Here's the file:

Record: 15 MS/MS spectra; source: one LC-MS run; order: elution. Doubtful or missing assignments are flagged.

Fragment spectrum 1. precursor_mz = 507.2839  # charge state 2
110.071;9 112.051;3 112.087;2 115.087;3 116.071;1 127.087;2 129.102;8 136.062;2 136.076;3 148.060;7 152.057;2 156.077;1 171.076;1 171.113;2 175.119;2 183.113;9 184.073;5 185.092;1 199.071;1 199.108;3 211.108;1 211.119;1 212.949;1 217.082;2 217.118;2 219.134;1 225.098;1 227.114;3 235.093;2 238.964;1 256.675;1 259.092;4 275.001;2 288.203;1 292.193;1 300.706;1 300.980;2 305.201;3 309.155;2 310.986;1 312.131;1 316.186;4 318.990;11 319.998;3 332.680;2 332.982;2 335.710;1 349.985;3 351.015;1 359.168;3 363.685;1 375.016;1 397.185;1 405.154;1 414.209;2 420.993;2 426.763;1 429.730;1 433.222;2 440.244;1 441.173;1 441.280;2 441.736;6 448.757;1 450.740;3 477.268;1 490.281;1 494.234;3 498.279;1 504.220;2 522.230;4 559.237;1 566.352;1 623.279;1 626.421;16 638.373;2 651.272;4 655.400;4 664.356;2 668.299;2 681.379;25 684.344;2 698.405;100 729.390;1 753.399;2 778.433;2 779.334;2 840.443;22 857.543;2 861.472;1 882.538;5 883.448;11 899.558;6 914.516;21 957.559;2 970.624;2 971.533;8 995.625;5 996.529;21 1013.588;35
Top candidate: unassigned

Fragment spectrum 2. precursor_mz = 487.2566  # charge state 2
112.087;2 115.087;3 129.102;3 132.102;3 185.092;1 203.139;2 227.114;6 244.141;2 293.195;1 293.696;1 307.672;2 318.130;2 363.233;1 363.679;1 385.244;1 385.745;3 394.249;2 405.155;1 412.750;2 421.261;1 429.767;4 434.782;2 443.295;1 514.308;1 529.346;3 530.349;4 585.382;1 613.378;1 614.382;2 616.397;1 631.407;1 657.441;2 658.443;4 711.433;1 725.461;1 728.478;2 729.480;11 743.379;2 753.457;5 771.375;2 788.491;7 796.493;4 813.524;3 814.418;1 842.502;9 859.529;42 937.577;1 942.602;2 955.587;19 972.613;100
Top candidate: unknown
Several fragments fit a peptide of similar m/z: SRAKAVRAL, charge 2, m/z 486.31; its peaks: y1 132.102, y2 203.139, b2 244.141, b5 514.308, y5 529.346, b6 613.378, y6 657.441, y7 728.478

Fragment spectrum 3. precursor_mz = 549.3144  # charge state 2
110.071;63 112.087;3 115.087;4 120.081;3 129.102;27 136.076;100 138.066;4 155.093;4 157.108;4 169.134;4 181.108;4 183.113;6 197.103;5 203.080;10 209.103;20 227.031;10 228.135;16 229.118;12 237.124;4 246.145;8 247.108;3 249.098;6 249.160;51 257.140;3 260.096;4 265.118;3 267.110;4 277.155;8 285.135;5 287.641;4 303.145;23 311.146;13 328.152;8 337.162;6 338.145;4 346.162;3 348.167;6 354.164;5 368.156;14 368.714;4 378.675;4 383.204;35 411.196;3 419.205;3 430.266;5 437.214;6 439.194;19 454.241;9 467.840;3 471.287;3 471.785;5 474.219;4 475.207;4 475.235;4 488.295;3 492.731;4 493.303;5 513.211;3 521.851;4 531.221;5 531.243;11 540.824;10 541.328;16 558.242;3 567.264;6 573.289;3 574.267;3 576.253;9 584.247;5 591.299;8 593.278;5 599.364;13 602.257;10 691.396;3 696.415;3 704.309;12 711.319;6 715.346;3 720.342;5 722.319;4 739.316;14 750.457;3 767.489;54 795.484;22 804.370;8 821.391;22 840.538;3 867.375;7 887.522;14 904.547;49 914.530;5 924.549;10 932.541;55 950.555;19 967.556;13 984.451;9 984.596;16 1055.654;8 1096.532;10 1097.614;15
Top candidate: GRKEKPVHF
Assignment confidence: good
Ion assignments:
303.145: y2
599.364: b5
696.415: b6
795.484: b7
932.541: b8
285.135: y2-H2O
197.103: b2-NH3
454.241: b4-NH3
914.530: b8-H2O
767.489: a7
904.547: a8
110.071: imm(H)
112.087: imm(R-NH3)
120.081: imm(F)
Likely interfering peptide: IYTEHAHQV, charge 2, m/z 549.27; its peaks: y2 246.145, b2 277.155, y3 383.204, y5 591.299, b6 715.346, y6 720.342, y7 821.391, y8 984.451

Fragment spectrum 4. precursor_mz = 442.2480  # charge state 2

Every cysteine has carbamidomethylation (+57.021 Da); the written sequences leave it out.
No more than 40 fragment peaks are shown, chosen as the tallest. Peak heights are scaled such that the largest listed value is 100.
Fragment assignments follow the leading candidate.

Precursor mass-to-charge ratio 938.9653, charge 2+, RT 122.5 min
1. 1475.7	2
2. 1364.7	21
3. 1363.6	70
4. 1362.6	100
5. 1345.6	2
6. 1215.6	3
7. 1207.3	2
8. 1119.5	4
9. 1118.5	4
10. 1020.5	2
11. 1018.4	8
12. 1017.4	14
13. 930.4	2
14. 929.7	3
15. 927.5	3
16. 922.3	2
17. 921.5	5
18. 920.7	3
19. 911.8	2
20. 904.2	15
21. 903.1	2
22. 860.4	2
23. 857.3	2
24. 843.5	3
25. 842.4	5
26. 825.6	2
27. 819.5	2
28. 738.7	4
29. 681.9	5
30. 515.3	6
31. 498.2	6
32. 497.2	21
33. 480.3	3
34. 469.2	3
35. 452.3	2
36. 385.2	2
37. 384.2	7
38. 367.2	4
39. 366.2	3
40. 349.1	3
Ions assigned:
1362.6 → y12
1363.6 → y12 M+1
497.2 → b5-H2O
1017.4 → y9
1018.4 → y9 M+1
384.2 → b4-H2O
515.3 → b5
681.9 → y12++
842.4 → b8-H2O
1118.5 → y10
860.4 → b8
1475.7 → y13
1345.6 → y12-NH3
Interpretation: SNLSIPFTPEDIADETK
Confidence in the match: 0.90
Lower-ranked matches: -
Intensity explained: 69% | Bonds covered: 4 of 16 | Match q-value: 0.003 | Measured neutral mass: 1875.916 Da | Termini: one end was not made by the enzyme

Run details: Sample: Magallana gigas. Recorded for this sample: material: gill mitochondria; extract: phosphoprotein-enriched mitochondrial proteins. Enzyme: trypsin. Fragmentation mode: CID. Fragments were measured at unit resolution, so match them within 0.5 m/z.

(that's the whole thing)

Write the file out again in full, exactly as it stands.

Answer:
Record: 15 MS/MS spectra; source: one LC-MS run; order: elution. Doubtful or missing assignments are flagged.

Fragment spectrum 1. precursor_mz = 507.2839  # charge state 2
110.071;9 112.051;3 112.087;2 115.087;3 116.071;1 127.087;2 129.102;8 136.062;2 136.076;3 148.060;7 152.057;2 156.077;1 171.076;1 171.113;2 175.119;2 183.113;9 184.073;5 185.092;1 199.071;1 199.108;3 211.108;1 211.119;1 212.949;1 217.082;2 217.118;2 219.134;1 225.098;1 227.114;3 235.093;2 238.964;1 256.675;1 259.092;4 275.001;2 288.203;1 292.193;1 300.706;1 300.980;2 305.201;3 309.155;2 310.986;1 312.131;1 316.186;4 318.990;11 319.998;3 332.680;2 332.982;2 335.710;1 349.985;3 351.015;1 359.168;3 363.685;1 375.016;1 397.185;1 405.154;1 414.209;2 420.993;2 426.763;1 429.730;1 433.222;2 440.244;1 441.173;1 441.280;2 441.736;6 448.757;1 450.740;3 477.268;1 490.281;1 494.234;3 498.279;1 504.220;2 522.230;4 559.237;1 566.352;1 623.279;1 626.421;16 638.373;2 651.272;4 655.400;4 664.356;2 668.299;2 681.379;25 684.344;2 698.405;100 729.390;1 753.399;2 778.433;2 779.334;2 840.443;22 857.543;2 861.472;1 882.538;5 883.448;11 899.558;6 914.516;21 957.559;2 970.624;2 971.533;8 995.625;5 996.529;21 1013.588;35
Top candidate: unassigned

Fragment spectrum 2. precursor_mz = 487.2566  # charge state 2
112.087;2 115.087;3 129.102;3 132.102;3 185.092;1 203.139;2 227.114;6 244.141;2 293.195;1 293.696;1 307.672;2 318.130;2 363.233;1 363.679;1 385.244;1 385.745;3 394.249;2 405.155;1 412.750;2 421.261;1 429.767;4 434.782;2 443.295;1 514.308;1 529.346;3 530.349;4 585.382;1 613.378;1 614.382;2 616.397;1 631.407;1 657.441;2 658.443;4 711.433;1 725.461;1 728.478;2 729.480;11 743.379;2 753.457;5 771.375;2 788.491;7 796.493;4 813.524;3 814.418;1 842.502;9 859.529;42 937.577;1 942.602;2 955.587;19 972.613;100
Top candidate: unknown
Several fragments fit a peptide of similar m/z: SRAKAVRAL, charge 2, m/z 486.31; its peaks: y1 132.102, y2 203.139, b2 244.141, b5 514.308, y5 529.346, b6 613.378, y6 657.441, y7 728.478

Fragment spectrum 3. precursor_mz = 549.3144  # charge state 2
110.071;63 112.087;3 115.087;4 120.081;3 129.102;27 136.076;100 138.066;4 155.093;4 157.108;4 169.134;4 181.108;4 183.113;6 197.103;5 203.080;10 209.103;20 227.031;10 228.135;16 229.118;12 237.124;4 246.145;8 247.108;3 249.098;6 249.160;51 257.140;3 260.096;4 265.118;3 267.110;4 277.155;8 285.135;5 287.641;4 303.145;23 311.146;13 328.152;8 337.162;6 338.145;4 346.162;3 348.167;6 354.164;5 368.156;14 368.714;4 378.675;4 383.204;35 411.196;3 419.205;3 430.266;5 437.214;6 439.194;19 454.241;9 467.840;3 471.287;3 471.785;5 474.219;4 475.207;4 475.235;4 488.295;3 492.731;4 493.303;5 513.211;3 521.851;4 531.221;5 531.243;11 540.824;10 541.328;16 558.242;3 567.264;6 573.289;3 574.267;3 576.253;9 584.247;5 591.299;8 593.278;5 599.364;13 602.257;10 691.396;3 696.415;3 704.309;12 711.319;6 715.346;3 720.342;5 722.319;4 739.316;14 750.457;3 767.489;54 795.484;22 804.370;8 821.391;22 840.538;3 867.375;7 887.522;14 904.547;49 914.530;5 924.549;10 932.541;55 950.555;19 967.556;13 984.451;9 984.596;16 1055.654;8 1096.532;10 1097.614;15
Top candidate: GRKEKPVHF
Assignment confidence: good
Ion assignments:
303.145: y2
599.364: b5
696.415: b6
795.484: b7
932.541: b8
285.135: y2-H2O
197.103: b2-NH3
454.241: b4-NH3
914.530: b8-H2O
767.489: a7
904.547: a8
110.071: imm(H)
112.087: imm(R-NH3)
120.081: imm(F)
Likely interfering peptide: IYTEHAHQV, charge 2, m/z 549.27; its peaks: y2 246.145, b2 277.155, y3 383.204, y5 591.299, b6 715.346, y6 720.342, y7 821.391, y8 984.451

Fragment spectrum 4. precursor_mz = 442.2480  # charge state 2

Every cysteine has carbamidomethylation (+57.021 Da); the written sequences leave it out.
No more than 40 fragment peaks are shown, chosen as the tallest. Peak heights are scaled such that the largest listed value is 100.
Fragment assignments follow the leading candidate.

Precursor mass-to-charge ratio 938.9653, charge 2+, RT 122.5 min
1. 1475.7	2
2. 1364.7	21
3. 1363.6	70
4. 1362.6	100
5. 1345.6	2
6. 1215.6	3
7. 1207.3	2
8. 1119.5	4
9. 1118.5	4
10. 1020.5	2
11. 1018.4	8
12. 1017.4	14
13. 930.4	2
14. 929.7	3
15. 927.5	3
16. 922.3	2
17. 921.5	5
18. 920.7	3
19. 911.8	2
20. 904.2	15
21. 903.1	2
22. 860.4	2
23. 857.3	2
24. 843.5	3
25. 842.4	5
26. 825.6	2
27. 819.5	2
28. 738.7	4
29. 681.9	5
30. 515.3	6
31. 498.2	6
32. 497.2	21
33. 480.3	3
34. 469.2	3
35. 452.3	2
36. 385.2	2
37. 384.2	7
38. 367.2	4
39. 366.2	3
40. 349.1	3
Ions assigned:
1362.6 → y12
1363.6 → y12 M+1
497.2 → b5-H2O
1017.4 → y9
1018.4 → y9 M+1
384.2 → b4-H2O
515.3 → b5
681.9 → y12++
842.4 → b8-H2O
1118.5 → y10
860.4 → b8
1475.7 → y13
1345.6 → y12-NH3
Interpretation: SNLSIPFTPEDIADETK
Confidence in the match: 0.90
Lower-ranked matches: -
Intensity explained: 69% | Bonds covered: 4 of 16 | Match q-value: 0.003 | Measured neutral mass: 1875.916 Da | Termini: one end was not made by the enzyme

Run details: Sample: Magallana gigas. Recorded for this sample: material: gill mitochondria; extract: phosphoprotein-enriched mitochondrial proteins. Enzyme: trypsin. Fragmentation mode: CID. Fragments were measured at unit resolution, so match them within 0.5 m/z.